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Assume that this piece of code is in 20 places and always the same

try {
    // do something
} catch (FirstException e) {
    // log it
} catch (SecondException e) {
    // log it

Wouldn't be better to use something like this or instanceof is not good solution?

try {
    // do something
} catch(Exception e) {

void logException(Exception e) {
    if (e instanceof FirstException) {
        // log it
    } else if (e instanceof SecondException) {
        // log it differently
    } else {
        // do something with other exception 

The only thing that I really hate about the solution is catching Exception which is definitelly not the best way... Is there any better way?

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I'd use the first approach and call the logException for all the exceptions caught. –  Thihara Mar 21 '13 at 8:48
What would happen if FileNotFoundException was thrown!!! –  Azodious Mar 21 '13 at 8:50
Catching each exception separately makes sense only when you intend to do different processing for each. In real world applications, this is rarely the case. The feasible approach is to catch em' all using the superclass Exception or Throwable if runtime errors are a major concern and log them correctly so as to make sense to the developer where and what actually happened. –  Vrushank Mar 21 '13 at 9:08

4 Answers 4

up vote 7 down vote accepted
  1. In Java 7, use catch (FirstException1 | SecondException | ...)
  2. There may be nothing wrong with catch (Exception e)—you do want to log all exceptions, don't you? I would in fact advise catch (Throwable t) because OutOfMemoryError s and StackOverflowErrors also want to be logged.

An advice from many years of experience with logging exceptions is to log them all the same way. The exception message is enough as human-readable text, and what the developer really needs for debugging is the stack trace.

Just be careful about one thing: never catch exceptions too early: catch them at a single place for the whole application, the so-called exception barrier—it is at the level where you enter and exit a unit of work.

If checked exceptions are giving you trouble at the lower level, wrap them into RuntimeException:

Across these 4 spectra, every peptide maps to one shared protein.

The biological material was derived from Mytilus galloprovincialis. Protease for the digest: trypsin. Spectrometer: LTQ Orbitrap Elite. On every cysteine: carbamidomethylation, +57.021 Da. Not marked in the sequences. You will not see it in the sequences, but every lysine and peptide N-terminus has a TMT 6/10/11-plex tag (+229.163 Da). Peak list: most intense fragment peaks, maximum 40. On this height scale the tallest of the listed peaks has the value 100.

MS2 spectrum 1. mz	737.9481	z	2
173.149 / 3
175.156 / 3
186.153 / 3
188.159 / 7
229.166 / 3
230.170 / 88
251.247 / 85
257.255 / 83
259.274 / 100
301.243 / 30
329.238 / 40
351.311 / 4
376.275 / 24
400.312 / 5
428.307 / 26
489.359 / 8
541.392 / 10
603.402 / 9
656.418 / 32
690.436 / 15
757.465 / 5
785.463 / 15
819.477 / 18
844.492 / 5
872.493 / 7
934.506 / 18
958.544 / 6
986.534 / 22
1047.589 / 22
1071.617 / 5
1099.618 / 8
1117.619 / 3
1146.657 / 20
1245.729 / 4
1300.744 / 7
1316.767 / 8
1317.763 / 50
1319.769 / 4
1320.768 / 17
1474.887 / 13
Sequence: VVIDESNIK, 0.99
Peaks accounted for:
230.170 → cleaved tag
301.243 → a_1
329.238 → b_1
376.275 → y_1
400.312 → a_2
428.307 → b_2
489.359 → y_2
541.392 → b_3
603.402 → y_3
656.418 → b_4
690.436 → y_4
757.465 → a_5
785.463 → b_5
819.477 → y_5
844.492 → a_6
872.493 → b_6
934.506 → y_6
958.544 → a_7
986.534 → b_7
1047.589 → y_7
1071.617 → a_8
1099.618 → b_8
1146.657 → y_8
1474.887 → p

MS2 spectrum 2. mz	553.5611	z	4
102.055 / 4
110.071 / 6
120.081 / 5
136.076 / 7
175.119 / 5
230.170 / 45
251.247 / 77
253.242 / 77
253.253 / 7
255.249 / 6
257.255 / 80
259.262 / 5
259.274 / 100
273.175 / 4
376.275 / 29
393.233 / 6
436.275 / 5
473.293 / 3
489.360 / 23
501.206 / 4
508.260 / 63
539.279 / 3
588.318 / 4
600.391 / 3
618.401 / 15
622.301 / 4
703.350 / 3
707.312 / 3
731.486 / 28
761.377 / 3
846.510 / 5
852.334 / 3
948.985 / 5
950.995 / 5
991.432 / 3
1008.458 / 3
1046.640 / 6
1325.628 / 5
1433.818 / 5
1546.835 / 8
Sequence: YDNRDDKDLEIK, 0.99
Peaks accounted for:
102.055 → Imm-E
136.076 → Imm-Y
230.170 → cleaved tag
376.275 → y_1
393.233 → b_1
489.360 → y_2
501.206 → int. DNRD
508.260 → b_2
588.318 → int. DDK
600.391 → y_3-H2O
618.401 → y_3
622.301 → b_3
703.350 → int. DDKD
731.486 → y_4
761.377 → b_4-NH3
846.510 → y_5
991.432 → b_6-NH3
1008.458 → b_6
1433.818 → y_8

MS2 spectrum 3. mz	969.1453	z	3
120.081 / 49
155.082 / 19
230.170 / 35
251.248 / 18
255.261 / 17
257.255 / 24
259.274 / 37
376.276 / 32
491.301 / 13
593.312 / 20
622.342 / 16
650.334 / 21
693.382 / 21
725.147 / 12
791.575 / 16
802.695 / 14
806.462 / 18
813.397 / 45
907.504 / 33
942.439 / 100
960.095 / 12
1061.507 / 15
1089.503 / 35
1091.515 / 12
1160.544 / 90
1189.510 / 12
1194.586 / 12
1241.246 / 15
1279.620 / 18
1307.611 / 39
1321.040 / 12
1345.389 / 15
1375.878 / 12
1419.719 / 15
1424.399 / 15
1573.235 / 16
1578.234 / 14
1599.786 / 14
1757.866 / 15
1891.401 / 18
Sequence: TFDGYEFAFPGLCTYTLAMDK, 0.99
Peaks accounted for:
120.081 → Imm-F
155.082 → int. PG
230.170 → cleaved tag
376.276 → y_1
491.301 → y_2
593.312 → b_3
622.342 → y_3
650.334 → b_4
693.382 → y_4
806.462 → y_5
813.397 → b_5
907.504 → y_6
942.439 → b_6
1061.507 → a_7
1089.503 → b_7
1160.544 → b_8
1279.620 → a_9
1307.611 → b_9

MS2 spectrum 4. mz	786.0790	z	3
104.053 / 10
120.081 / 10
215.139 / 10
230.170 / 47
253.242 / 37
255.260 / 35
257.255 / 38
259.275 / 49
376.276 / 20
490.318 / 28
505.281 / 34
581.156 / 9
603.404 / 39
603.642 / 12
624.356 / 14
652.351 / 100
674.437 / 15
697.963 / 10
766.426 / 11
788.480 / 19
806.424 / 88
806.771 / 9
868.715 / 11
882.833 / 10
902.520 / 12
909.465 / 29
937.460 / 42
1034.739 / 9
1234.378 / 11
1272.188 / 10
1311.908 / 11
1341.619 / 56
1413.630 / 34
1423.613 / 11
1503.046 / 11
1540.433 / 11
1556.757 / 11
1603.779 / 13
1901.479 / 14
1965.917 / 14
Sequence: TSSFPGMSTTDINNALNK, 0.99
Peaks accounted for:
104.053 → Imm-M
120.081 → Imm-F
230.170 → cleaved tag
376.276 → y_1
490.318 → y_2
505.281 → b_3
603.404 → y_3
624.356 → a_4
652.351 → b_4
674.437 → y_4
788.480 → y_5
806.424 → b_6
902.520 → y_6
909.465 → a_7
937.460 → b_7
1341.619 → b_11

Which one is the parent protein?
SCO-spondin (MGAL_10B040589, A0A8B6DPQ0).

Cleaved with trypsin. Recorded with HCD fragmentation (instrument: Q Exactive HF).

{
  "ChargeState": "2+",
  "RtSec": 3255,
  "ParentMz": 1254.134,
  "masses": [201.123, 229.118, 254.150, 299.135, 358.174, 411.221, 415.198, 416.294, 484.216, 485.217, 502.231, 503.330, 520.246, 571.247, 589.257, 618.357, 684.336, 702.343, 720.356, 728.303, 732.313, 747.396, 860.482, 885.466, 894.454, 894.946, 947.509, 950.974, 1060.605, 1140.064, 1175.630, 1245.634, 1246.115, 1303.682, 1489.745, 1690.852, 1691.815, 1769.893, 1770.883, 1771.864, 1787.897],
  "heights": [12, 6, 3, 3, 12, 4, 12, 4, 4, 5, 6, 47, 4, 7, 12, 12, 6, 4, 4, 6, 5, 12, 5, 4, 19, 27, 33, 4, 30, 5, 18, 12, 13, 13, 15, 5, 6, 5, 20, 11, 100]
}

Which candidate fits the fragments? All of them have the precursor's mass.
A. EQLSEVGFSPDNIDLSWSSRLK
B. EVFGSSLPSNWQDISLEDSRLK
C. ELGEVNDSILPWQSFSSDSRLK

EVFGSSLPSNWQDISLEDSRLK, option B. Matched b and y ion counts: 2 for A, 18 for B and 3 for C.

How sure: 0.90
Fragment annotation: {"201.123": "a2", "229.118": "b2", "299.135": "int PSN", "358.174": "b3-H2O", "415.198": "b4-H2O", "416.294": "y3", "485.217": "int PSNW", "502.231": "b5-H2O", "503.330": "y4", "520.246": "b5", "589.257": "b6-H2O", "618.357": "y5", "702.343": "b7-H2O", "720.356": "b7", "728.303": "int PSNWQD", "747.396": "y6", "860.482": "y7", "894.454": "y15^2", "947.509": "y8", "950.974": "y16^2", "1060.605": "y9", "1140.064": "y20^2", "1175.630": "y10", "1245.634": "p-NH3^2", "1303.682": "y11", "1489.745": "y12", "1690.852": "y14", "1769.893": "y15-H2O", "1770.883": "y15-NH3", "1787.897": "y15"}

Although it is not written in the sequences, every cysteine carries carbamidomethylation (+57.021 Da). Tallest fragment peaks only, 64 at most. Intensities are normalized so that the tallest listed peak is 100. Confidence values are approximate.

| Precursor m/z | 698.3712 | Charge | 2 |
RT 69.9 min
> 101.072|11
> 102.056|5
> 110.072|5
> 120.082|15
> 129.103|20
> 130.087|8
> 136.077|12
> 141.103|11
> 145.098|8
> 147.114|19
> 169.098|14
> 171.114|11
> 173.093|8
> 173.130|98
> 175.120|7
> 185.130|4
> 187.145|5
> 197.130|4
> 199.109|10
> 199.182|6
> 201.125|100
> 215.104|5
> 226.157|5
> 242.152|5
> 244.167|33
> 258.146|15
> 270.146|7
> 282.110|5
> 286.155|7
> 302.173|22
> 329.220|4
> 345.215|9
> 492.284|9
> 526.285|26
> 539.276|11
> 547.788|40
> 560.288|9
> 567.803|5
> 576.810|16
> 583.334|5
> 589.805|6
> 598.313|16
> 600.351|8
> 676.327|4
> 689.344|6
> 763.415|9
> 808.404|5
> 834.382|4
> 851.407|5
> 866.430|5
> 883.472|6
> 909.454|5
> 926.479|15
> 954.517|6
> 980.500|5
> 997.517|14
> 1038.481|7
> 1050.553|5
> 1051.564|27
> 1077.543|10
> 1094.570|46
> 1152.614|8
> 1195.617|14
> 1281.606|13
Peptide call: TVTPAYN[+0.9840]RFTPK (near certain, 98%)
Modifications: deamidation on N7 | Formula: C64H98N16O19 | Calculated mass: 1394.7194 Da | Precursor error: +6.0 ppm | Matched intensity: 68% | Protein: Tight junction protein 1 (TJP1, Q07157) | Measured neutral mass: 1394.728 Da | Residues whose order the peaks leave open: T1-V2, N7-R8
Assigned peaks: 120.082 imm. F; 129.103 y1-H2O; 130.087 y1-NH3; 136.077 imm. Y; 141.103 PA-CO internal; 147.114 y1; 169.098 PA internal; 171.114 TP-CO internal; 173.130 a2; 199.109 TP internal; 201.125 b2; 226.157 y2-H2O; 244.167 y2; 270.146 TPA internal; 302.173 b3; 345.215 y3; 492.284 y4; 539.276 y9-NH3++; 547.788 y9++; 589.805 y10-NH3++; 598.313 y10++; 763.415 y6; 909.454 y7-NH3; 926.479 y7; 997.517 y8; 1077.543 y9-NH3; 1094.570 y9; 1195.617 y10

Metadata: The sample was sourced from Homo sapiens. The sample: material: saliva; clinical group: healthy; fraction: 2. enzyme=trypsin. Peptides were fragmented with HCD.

try {
catch (RuntimeException e) {throw e;} 
catch (Exception e) {throw new RuntimeException(e);}

Only if you know precisely and in advance that there is an exception which has business-level meaning to your application, and will not abort the current unit of work, but redirect its flow, is it appropriate to catch that exception at a lower level. In practice such exceptions are rare compared to the totality of all possible exceptions thrown by the application code.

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Isn't catching Throwable like the greatest evil of all? Because I do not want to catch all the exceptions... just the two –  Tomas Mar 21 '13 at 8:53
Only if you catch them too early---as I explain in the edited answer. –  Marko Topolnik Mar 21 '13 at 8:55
Thanks - didn't know you could catch exception a | b in java 7 (mostly working in Obj-C lately). . . handy tip. –  Jasper Blues Mar 21 '13 at 9:00

The first approach is definitely better. Generally it is a bad practice to catch Exception because in this case you catch RuntimeExceptions too.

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Former is clean and great solution if you only have to log the exceptions.

Else first approach is better.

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In the book "Refactoring to Patterns" one of the common refactorings is "replace instanceof with polymorphism" - in other words whenever you use instanceof, consider if polymporphism would in fact work better. . .

Having said that, for this particular question the Spring philosophy of replacing checked exceptions with runtime exceptions springs to mind (excuse the pun).

The idea is that checked exceptions can be overused - is the exception something that could be recovered from? If yes, ok. . . if not, just let it propagate up the chain. You can do this by:

  • Re-throwing it. . . (but better still)
  • Wrap it in a RuntimeException

Create a logging Aspect:

Another thing to consider is that if you do need to log these exceptions at precisely the point they occur rather than having them propagate up the chain, and that they occur in 20 different places, then they're a cross-cutting concern. . . You could have the regular method just rethrow the exception, and then write an aspect to catch and log them. . . . again using Spring makes this easy.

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